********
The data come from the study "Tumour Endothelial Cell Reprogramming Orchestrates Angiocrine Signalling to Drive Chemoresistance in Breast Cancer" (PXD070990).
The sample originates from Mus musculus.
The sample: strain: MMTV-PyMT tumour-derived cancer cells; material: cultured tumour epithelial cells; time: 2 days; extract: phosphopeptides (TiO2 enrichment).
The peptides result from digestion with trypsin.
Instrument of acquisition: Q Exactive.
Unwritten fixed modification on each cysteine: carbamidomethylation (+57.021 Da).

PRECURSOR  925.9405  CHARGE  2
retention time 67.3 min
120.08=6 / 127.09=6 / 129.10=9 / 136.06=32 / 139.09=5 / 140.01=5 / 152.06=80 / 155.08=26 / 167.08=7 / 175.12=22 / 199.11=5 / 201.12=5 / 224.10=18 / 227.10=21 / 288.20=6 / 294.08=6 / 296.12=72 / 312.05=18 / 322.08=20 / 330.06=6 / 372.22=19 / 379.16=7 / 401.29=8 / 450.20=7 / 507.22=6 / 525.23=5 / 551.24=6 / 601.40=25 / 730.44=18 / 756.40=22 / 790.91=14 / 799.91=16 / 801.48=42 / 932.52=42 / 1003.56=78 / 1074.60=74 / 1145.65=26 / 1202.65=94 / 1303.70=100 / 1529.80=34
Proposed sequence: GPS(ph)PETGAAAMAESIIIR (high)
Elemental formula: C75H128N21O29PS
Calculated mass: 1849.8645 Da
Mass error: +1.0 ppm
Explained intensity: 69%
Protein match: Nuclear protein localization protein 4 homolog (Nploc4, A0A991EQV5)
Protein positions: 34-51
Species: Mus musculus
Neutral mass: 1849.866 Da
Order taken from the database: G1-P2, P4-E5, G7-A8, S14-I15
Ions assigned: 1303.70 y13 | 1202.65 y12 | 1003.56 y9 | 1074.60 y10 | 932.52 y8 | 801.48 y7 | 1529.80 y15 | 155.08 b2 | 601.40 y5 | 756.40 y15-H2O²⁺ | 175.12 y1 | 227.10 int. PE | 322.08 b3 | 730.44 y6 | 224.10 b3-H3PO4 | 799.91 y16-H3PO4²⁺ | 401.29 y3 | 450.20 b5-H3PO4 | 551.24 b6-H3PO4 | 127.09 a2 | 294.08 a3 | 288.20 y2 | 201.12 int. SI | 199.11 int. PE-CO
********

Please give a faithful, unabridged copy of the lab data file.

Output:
The data come from the study "Tumour Endothelial Cell Reprogramming Orchestrates Angiocrine Signalling to Drive Chemoresistance in Breast Cancer" (PXD070990).
The sample originates from Mus musculus.
The sample: strain: MMTV-PyMT tumour-derived cancer cells; material: cultured tumour epithelial cells; time: 2 days; extract: phosphopeptides (TiO2 enrichment).
The peptides result from digestion with trypsin.
Instrument of acquisition: Q Exactive.
Unwritten fixed modification on each cysteine: carbamidomethylation (+57.021 Da).

PRECURSOR  925.9405  CHARGE  2
retention time 67.3 min
120.08=6 / 127.09=6 / 129.10=9 / 136.06=32 / 139.09=5 / 140.01=5 / 152.06=80 / 155.08=26 / 167.08=7 / 175.12=22 / 199.11=5 / 201.12=5 / 224.10=18 / 227.10=21 / 288.20=6 / 294.08=6 / 296.12=72 / 312.05=18 / 322.08=20 / 330.06=6 / 372.22=19 / 379.16=7 / 401.29=8 / 450.20=7 / 507.22=6 / 525.23=5 / 551.24=6 / 601.40=25 / 730.44=18 / 756.40=22 / 790.91=14 / 799.91=16 / 801.48=42 / 932.52=42 / 1003.56=78 / 1074.60=74 / 1145.65=26 / 1202.65=94 / 1303.70=100 / 1529.80=34
Proposed sequence: GPS(ph)PETGAAAMAESIIIR (high)
Elemental formula: C75H128N21O29PS
Calculated mass: 1849.8645 Da
Mass error: +1.0 ppm
Explained intensity: 69%
Protein match: Nuclear protein localization protein 4 homolog (Nploc4, A0A991EQV5)
Protein positions: 34-51
Species: Mus musculus
Neutral mass: 1849.866 Da
Order taken from the database: G1-P2, P4-E5, G7-A8, S14-I15
Ions assigned: 1303.70 y13 | 1202.65 y12 | 1003.56 y9 | 1074.60 y10 | 932.52 y8 | 801.48 y7 | 1529.80 y15 | 155.08 b2 | 601.40 y5 | 756.40 y15-H2O²⁺ | 175.12 y1 | 227.10 int. PE | 322.08 b3 | 730.44 y6 | 224.10 b3-H3PO4 | 799.91 y16-H3PO4²⁺ | 401.29 y3 | 450.20 b5-H3PO4 | 551.24 b6-H3PO4 | 127.09 a2 | 294.08 a3 | 288.20 y2 | 201.12 int. SI | 199.11 int. PE-CO